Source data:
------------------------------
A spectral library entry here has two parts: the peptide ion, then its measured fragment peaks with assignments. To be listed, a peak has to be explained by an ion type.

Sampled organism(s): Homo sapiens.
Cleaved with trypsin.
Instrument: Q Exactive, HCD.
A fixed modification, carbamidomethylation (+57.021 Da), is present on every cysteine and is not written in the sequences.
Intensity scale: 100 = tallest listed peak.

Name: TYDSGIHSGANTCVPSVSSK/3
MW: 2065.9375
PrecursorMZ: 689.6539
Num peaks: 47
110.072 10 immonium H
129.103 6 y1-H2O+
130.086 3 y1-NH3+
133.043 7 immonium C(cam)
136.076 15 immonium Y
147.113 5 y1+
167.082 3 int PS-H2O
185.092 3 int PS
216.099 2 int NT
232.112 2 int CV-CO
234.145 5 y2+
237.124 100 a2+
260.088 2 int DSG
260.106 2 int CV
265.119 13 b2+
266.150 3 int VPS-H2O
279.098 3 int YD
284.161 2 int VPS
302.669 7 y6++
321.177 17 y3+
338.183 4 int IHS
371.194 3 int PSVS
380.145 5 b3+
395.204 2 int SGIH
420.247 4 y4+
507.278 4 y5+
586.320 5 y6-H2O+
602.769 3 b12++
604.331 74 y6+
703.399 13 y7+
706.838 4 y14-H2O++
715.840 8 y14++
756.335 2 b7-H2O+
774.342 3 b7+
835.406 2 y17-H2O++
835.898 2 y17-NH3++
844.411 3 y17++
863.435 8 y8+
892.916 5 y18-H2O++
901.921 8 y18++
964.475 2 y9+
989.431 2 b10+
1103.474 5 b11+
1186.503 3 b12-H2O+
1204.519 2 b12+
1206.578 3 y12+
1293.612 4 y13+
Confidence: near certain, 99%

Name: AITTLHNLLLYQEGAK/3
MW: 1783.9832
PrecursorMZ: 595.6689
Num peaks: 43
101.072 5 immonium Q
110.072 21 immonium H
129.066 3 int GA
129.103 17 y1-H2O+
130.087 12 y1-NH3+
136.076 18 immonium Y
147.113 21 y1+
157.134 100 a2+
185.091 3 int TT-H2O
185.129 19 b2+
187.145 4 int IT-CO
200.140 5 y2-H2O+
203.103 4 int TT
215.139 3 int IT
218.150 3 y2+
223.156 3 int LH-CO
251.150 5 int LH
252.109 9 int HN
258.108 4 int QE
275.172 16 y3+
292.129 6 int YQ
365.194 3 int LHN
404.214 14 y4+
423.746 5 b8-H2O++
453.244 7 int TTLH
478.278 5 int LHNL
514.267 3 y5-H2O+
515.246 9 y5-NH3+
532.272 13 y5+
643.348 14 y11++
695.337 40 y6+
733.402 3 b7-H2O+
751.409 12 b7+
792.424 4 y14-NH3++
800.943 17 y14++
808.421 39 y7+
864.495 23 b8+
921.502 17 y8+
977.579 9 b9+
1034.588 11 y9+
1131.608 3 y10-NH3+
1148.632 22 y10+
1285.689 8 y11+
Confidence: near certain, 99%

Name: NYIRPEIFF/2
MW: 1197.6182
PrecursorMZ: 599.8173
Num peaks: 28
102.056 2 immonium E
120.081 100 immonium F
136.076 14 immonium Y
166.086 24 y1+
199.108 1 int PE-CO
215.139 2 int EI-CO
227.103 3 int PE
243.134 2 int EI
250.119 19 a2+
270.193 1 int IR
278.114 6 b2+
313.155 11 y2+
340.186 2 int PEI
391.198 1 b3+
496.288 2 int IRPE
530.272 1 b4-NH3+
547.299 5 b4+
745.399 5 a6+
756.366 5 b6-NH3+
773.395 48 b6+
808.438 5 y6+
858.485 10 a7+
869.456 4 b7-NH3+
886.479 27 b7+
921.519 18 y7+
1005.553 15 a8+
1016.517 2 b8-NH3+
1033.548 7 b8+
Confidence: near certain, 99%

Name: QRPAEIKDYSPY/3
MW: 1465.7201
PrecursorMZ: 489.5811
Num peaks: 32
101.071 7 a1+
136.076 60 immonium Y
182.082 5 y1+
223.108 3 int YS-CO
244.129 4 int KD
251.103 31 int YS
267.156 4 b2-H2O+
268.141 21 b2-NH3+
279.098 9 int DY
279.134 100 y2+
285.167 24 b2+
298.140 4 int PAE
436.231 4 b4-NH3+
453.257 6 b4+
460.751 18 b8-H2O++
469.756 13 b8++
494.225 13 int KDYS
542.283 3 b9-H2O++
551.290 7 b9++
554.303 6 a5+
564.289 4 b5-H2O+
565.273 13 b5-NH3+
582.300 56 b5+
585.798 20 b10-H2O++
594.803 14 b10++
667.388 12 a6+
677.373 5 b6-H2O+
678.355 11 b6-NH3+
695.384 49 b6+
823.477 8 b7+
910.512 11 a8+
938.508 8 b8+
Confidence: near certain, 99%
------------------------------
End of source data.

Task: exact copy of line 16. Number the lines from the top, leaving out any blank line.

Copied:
147.113 5 y1+